By guest blogger, Nadia Holmes
Where would we be without our fondest food memories? One whiff and we’re back in our nonna’s home, the aroma of sugo wafting through the air. Food nostalgia is linked to our cultural heritage. And for me, a vegan Italian, it has been an adventure trying to recreate my family recipes.
The concept of Vegan Italian cuisine often elicits a puzzled look. ‘Italian vegan?’ ‘How is that possible?’ ‘But what about cheese?’
It’s a fair question and a cooking challenge that seems on shakier ground than an erupting Mount Vesuvius. But through my cooking classes and most recently, the SBS reality cooking show, The Chefs’ Line I have set out to prove that it can be done. With just a little imagination.
The biggest secret that many fans of Italian food don’t seem to realise is that southern Italian cooking is what I like to call, ‘accidentally vegan.’ At its core southern Italian cooking isn’t reliant on meat or dairy. Ingredients such as olive oil, tomatoes, basil, vegetables, beans, pasta and pizza are all celebrated and form the foundation of the best dishes.
I grew up in a family where meat wasn’t the star of the show. There was macaroni with pomodoro sauce, stuffed artichokes, chunky potato and roasted capsicums, pizza, minestrone, to name a few. We were from a family of farmers who emigrated to Australia to escape economic hardship, where cucina povera wasn’t a modern rustic cooking style but a diet born out of necessity.
Not eating meat and dairy as a moral choice instead of an economic one is largely unfamiliar to Italians, including my own family. When I first went vegan 17 years ago this was unheard of. It took a little while for my family to catch on that it wasn’t a phase. But eventually even my nonna started writing ‘N.M’ for ‘No Meat’ on containers of pasta sauce she sent home with me. I’m sure she still doesn’t quite understand why I don’t eat meat but like most grandmothers, she expresses love through food. And that means the world to me.
The older I get, the more I care about my food heritage. I love exploring the plant-based recipes of Italy. When I come across a dish that isn’t vegan, I love finding creative way to veganise it. Whilst tofu isn’t an ingredient that would normally step foot in an Italian cucina, it certainly makes for an impressive substitute for ricotta. If you’re craving something meaty, walnuts are a great stand-in for the richness and texture of mince for polpette.
Aside from creating innovative vegan alternatives, Italian food shines at its simplest. Al dente pasta with a flavourful pomodoro sauce. You can’t beat that.
You won’t need that dairy version anymore – a block of tofu, a few flavourful additions and you can create your very own creamy dreamy alternative.
250g firm tofu
2 heaped teaspoons nutritional yeast flakes (optional)
1 tsp salt
2 teaspoons vinegar or lemon juice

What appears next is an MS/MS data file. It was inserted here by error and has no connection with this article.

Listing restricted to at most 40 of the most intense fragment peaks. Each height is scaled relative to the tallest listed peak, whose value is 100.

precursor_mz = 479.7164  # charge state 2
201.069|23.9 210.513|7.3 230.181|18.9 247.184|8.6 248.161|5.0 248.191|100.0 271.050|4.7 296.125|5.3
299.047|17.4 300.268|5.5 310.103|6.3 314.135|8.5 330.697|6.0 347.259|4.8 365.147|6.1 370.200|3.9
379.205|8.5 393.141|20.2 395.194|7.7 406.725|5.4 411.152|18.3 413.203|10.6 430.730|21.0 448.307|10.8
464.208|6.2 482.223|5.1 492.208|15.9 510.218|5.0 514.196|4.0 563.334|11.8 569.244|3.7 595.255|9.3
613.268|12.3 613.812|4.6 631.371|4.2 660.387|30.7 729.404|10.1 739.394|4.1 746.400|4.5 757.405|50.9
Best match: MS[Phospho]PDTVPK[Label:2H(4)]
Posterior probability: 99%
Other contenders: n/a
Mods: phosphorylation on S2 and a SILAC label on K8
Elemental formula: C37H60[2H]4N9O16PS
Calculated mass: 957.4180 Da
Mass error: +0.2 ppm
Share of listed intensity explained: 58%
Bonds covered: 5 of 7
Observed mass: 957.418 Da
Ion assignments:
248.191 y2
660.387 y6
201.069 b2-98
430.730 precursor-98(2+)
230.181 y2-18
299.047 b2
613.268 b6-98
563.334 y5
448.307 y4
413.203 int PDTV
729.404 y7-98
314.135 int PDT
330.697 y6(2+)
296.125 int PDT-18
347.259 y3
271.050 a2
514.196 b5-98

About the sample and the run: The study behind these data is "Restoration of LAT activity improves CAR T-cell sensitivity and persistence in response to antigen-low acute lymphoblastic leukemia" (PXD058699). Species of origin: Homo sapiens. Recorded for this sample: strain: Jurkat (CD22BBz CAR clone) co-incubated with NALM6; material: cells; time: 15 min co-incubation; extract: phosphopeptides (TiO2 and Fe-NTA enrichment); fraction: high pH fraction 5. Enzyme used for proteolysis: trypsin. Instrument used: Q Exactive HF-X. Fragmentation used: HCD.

½ tsp garlic powder
½ tsp onion powder
¼ cup full fat soy milk
generous glug of extra virgin olive oil
cracked black pepper and drizzle of extra virgin olive oil, to serve
Add all ingredients into a food processor.
Process until it reaches a ricotta consistency, smooth but with a touch of graininess.
While the blender is running, add a dash more soy milk for extra creaminess.
Use for a ravioli, cannelloni filling or press into a ricotta cheese mould, wrap and leave in the fridge for 3 hours to overnight, then un-mould for an authentic ricotta.
2 cups walnuts
2 slices bread
1 ½ tablespoons Massel ‘beef’ stock
2 tablespoons nutritional yeast flakes
1 tsp garlic powder
¼ cup water
handful of fresh parsley
generous dash of liquid smoke
Into a blender or food processor, pulse walnuts and bread briefly.
Add remaining ingredients except the water and process until it begins to resemble mince.
Now with the blender still running, add the water. The mixture should now be moist and malleable.
Roll into balls and place on an oven tray lined with baking paper.
Bake in a preheated 180C oven for 25 minutes. Turning over carefully half way through.
Allow to cool slightly and stir gently through a simple pomodoro pasta sauce and simmer for a few minutes so the balls soak up some of the liquid.
Enjoy with pasta or on their own as a starter.
Nadia Holmes first went vegan 17 years ago and loves sharing her passion for veganising traditional dishes through her blog and social media pages, The Road Not Taken.
Most recently her ingenuity at adapting Italian Cuisine led to her competing on the SBS reality TV cooking show, The Chefs’ Line.
When Nadia is not delving into foodie adventures or running a cooking class or two, she is a secondary school teacher and creative writer, with travel articles featured in Vegan Lifestyle Magazine and Vegan Travel.
Read more from Nadia on her blog The Road Not Taken
Or on Instagram @the_road_not_taken_vegan